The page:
Objectives: To describe smoking behaviour, motivation to quit and quit rates, and the effect of advice and support for smoking cessation among smokers from more and less disadvantaged socio-economic groups in South Derbyshire, a mixed urban and rural area of central England.
Study design: Cross-sectional study.
Methods: A cross-sectional study with a random, stratified sample of people aged 25-44 years and people aged 65-74 years with over-sampling of populations living in disadvantaged areas. Main outcome measures included the proportion of smokers wishing to quit and quitting in the last year; reported advice to quit from family and friends and health professionals; and awareness and use of NHS smoking-cessation services.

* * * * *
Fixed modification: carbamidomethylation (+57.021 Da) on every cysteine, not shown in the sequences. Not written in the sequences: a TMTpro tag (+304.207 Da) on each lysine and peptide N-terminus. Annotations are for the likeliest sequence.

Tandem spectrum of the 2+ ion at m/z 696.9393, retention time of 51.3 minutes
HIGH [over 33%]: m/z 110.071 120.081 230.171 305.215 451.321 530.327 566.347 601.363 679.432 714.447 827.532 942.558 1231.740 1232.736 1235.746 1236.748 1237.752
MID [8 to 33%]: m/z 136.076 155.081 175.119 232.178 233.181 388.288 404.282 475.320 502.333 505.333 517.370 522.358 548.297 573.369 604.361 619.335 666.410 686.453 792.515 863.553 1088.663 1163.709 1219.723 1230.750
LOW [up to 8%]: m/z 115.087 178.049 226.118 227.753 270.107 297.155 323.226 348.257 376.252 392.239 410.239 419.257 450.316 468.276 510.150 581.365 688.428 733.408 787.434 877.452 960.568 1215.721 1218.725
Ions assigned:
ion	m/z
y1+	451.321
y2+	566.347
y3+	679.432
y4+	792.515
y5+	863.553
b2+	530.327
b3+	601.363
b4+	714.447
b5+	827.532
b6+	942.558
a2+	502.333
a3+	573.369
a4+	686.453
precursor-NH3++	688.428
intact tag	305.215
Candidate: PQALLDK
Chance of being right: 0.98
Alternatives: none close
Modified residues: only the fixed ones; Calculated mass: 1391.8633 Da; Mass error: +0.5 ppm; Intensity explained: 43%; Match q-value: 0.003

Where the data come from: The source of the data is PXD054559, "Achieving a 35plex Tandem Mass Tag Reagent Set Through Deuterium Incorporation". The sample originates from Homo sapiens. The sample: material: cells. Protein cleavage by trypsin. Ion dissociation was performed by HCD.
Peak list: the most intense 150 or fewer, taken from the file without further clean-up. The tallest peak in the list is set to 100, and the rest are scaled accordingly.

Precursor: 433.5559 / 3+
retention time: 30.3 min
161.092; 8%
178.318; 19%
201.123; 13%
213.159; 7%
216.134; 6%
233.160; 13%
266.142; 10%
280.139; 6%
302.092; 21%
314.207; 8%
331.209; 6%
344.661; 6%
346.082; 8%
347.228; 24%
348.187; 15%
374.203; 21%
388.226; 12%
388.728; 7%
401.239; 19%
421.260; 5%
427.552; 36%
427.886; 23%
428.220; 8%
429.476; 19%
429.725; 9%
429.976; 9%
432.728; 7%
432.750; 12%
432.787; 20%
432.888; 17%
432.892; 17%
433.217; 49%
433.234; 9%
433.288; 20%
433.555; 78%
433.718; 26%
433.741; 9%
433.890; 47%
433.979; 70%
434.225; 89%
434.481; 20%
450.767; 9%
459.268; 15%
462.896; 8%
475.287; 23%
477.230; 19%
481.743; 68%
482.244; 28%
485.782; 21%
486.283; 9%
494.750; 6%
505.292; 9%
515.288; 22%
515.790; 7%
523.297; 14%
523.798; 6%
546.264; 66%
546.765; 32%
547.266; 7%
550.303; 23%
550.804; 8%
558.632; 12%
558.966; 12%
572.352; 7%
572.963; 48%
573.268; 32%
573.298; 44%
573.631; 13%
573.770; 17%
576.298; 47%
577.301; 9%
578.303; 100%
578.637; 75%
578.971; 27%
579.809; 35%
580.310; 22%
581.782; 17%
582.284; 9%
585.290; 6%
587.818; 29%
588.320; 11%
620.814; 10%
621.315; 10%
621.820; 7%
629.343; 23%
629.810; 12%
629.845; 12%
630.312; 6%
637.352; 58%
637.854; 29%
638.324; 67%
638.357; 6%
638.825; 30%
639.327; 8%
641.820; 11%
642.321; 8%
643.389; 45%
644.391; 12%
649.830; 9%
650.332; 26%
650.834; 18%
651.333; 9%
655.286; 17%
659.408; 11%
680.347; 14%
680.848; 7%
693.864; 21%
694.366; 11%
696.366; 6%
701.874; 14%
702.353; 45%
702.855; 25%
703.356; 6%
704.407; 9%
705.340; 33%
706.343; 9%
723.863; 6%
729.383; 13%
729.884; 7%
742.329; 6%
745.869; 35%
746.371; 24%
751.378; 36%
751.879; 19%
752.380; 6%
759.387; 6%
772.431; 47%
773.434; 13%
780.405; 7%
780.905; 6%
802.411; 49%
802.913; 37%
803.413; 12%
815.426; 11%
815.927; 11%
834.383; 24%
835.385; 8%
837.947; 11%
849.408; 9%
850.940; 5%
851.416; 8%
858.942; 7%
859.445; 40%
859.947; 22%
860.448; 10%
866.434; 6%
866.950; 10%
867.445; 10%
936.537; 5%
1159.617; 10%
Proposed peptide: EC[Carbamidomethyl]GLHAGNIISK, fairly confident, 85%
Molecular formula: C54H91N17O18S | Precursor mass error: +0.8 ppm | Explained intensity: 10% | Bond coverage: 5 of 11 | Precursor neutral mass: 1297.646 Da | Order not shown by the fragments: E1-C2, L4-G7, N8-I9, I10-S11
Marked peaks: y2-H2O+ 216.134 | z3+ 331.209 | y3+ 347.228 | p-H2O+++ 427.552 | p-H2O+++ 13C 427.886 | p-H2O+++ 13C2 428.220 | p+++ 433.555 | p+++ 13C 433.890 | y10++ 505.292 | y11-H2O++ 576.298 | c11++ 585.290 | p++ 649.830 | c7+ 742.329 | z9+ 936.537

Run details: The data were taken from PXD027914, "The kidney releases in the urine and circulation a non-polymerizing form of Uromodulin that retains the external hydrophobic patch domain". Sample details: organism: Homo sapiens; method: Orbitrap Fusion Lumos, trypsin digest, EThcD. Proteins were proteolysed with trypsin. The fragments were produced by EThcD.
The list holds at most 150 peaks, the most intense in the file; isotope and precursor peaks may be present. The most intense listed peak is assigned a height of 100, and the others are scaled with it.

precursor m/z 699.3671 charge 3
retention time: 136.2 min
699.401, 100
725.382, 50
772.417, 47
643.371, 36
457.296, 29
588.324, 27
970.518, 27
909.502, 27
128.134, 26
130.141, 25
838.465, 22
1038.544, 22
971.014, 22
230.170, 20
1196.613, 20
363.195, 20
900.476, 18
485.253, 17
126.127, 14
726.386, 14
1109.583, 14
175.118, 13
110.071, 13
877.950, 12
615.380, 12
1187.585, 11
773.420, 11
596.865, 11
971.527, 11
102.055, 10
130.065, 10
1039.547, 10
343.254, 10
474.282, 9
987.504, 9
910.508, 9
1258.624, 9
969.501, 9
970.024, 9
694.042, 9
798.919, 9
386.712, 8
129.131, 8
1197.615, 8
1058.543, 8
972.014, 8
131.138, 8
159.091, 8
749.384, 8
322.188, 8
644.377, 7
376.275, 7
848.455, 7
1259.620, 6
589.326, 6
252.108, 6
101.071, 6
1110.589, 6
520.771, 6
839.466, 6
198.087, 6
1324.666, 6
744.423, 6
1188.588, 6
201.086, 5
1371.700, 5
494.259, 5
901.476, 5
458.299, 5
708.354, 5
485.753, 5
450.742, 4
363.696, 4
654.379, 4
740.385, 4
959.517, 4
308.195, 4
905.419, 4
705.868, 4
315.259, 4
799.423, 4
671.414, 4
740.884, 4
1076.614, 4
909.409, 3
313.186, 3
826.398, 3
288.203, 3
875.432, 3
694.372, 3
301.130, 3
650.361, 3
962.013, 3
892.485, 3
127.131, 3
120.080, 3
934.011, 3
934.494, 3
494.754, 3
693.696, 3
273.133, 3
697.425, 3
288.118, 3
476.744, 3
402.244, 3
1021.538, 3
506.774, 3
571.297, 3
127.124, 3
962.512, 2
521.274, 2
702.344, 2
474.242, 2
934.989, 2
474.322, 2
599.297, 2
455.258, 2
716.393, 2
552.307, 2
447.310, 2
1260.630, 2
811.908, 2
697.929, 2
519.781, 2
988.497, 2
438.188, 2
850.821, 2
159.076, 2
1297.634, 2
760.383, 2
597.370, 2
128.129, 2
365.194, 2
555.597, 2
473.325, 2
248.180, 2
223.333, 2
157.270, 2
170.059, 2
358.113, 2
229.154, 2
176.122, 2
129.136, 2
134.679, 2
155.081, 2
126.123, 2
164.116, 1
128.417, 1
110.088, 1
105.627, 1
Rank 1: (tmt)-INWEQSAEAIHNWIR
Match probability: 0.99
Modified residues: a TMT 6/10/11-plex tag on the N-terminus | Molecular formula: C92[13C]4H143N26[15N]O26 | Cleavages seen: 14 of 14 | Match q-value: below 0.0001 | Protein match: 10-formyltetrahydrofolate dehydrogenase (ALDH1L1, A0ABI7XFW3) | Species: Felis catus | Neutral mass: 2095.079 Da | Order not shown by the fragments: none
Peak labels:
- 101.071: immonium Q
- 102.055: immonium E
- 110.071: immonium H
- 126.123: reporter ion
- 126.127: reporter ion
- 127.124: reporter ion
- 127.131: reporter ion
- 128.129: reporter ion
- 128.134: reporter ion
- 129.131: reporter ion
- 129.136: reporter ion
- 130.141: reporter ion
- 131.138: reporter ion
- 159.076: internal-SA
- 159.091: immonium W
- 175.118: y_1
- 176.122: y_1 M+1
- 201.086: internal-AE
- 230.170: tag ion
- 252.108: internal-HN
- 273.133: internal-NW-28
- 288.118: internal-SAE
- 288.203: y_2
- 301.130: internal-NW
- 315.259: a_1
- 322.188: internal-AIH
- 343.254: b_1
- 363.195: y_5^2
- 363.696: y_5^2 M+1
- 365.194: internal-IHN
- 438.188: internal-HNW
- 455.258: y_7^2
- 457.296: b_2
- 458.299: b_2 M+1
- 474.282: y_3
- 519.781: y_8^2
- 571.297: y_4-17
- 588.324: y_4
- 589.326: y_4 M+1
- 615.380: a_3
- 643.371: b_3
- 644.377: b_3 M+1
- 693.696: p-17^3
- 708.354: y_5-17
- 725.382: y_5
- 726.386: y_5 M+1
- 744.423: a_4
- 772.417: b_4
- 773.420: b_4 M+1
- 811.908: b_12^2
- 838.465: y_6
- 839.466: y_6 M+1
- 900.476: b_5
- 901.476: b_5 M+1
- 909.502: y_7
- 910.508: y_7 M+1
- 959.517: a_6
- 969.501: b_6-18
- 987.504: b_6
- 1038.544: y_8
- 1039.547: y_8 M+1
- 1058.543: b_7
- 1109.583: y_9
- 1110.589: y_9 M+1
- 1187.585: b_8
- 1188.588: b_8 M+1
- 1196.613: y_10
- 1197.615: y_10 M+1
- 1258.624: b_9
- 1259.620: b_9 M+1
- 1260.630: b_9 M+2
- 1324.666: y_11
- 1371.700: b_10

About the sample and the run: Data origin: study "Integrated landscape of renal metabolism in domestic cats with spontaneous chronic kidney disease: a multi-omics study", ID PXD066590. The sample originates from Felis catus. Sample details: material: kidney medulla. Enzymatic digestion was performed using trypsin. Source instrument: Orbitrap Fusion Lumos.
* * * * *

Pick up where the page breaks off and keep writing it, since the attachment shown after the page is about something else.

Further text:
Results: Over half of smokers aged 25-44 years, about one-third of women smokers and 40% of male smokers aged 65-74 years wished to quit. This varied little by socio-economic status. Quit rates were generally lower among smokers of lower socio-economic status (SES), especially among people aged 25-44 years. Smokers of lower SES reported slightly less advice to quit from family and friends, and more so from health professionals. Awareness and use of cessation services was about 30% and 5%, respectively, among smokers and recent quitters. Awareness varied little but accessing services was generally higher among smokers of lower SES.
Conclusions: Despite evidence that health professionals and cessation services were targeting smokers with lower SES and of similar motivation to quit, quit rates were lower. Broader tobacco control interventions targeting the social and environmental contexts that create and maintain socio-economic differentials in smoking are required.